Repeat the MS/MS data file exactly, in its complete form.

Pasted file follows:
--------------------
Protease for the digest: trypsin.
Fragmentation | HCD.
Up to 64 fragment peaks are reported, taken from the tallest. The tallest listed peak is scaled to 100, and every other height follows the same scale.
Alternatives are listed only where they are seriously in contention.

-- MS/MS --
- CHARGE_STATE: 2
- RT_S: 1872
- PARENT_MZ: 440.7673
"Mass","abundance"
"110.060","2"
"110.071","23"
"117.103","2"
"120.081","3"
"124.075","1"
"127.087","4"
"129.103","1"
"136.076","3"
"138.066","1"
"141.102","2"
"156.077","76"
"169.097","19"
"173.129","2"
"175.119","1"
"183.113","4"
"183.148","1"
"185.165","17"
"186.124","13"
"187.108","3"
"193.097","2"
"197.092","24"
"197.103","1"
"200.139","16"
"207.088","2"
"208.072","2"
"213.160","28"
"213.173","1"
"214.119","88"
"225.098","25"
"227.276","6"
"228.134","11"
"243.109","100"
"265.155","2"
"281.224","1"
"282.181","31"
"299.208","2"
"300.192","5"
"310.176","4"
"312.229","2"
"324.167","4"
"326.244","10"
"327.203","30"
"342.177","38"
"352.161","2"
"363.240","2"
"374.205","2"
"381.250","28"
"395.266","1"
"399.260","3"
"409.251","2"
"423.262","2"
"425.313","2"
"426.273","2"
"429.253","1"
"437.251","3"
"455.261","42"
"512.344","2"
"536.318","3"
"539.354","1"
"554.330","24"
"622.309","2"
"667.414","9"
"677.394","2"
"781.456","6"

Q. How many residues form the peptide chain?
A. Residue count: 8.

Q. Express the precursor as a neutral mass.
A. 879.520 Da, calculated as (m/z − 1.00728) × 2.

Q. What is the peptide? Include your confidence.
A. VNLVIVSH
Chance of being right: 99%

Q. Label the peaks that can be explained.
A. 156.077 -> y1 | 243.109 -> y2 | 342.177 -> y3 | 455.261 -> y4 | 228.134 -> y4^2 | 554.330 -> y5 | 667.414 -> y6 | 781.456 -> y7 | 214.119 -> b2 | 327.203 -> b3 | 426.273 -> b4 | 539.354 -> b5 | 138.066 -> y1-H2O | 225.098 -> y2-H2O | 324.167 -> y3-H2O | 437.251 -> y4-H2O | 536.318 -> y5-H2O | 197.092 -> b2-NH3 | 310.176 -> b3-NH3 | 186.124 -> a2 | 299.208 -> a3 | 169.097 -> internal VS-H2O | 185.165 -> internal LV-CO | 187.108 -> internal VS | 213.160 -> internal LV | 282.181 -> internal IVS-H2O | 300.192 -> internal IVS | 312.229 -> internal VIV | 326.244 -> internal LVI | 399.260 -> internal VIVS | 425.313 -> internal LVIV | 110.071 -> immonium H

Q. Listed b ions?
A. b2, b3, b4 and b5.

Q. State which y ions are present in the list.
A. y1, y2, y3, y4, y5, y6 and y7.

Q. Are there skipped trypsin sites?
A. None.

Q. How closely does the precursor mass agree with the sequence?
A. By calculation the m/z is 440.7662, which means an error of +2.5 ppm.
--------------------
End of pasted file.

Protease for the digest: trypsin.
Fragmentation | HCD.
Up to 64 fragment peaks are reported, taken from the tallest. The tallest listed peak is scaled to 100, and every other height follows the same scale.
Alternatives are listed only where they are seriously in contention.

-- MS/MS --
- CHARGE_STATE: 2
- RT_S: 1872
- PARENT_MZ: 440.7673
"Mass","abundance"
"110.060","2"
"110.071","23"
"117.103","2"
"120.081","3"
"124.075","1"
"127.087","4"
"129.103","1"
"136.076","3"
"138.066","1"
"141.102","2"
"156.077","76"
"169.097","19"
"173.129","2"
"175.119","1"
"183.113","4"
"183.148","1"
"185.165","17"
"186.124","13"
"187.108","3"
"193.097","2"
"197.092","24"
"197.103","1"
"200.139","16"
"207.088","2"
"208.072","2"
"213.160","28"
"213.173","1"
"214.119","88"
"225.098","25"
"227.276","6"
"228.134","11"
"243.109","100"
"265.155","2"
"281.224","1"
"282.181","31"
"299.208","2"
"300.192","5"
"310.176","4"
"312.229","2"
"324.167","4"
"326.244","10"
"327.203","30"
"342.177","38"
"352.161","2"
"363.240","2"
"374.205","2"
"381.250","28"
"395.266","1"
"399.260","3"
"409.251","2"
"423.262","2"
"425.313","2"
"426.273","2"
"429.253","1"
"437.251","3"
"455.261","42"
"512.344","2"
"536.318","3"
"539.354","1"
"554.330","24"
"622.309","2"
"667.414","9"
"677.394","2"
"781.456","6"

Q. How many residues form the peptide chain?
A. Residue count: 8.

Q. Express the precursor as a neutral mass.
A. 879.520 Da, calculated as (m/z − 1.00728) × 2.

Q. What is the peptide? Include your confidence.
A. VNLVIVSH
Chance of being right: 99%

Q. Label the peaks that can be explained.
A. 156.077 -> y1 | 243.109 -> y2 | 342.177 -> y3 | 455.261 -> y4 | 228.134 -> y4^2 | 554.330 -> y5 | 667.414 -> y6 | 781.456 -> y7 | 214.119 -> b2 | 327.203 -> b3 | 426.273 -> b4 | 539.354 -> b5 | 138.066 -> y1-H2O | 225.098 -> y2-H2O | 324.167 -> y3-H2O | 437.251 -> y4-H2O | 536.318 -> y5-H2O | 197.092 -> b2-NH3 | 310.176 -> b3-NH3 | 186.124 -> a2 | 299.208 -> a3 | 169.097 -> internal VS-H2O | 185.165 -> internal LV-CO | 187.108 -> internal VS | 213.160 -> internal LV | 282.181 -> internal IVS-H2O | 300.192 -> internal IVS | 312.229 -> internal VIV | 326.244 -> internal LVI | 399.260 -> internal VIVS | 425.313 -> internal LVIV | 110.071 -> immonium H

Q. Listed b ions?
A. b2, b3, b4 and b5.

Q. State which y ions are present in the list.
A. y1, y2, y3, y4, y5, y6 and y7.

Q. Are there skipped trypsin sites?
A. None.

Q. How closely does the precursor mass agree with the sequence?
A. By calculation the m/z is 440.7662, which means an error of +2.5 ppm.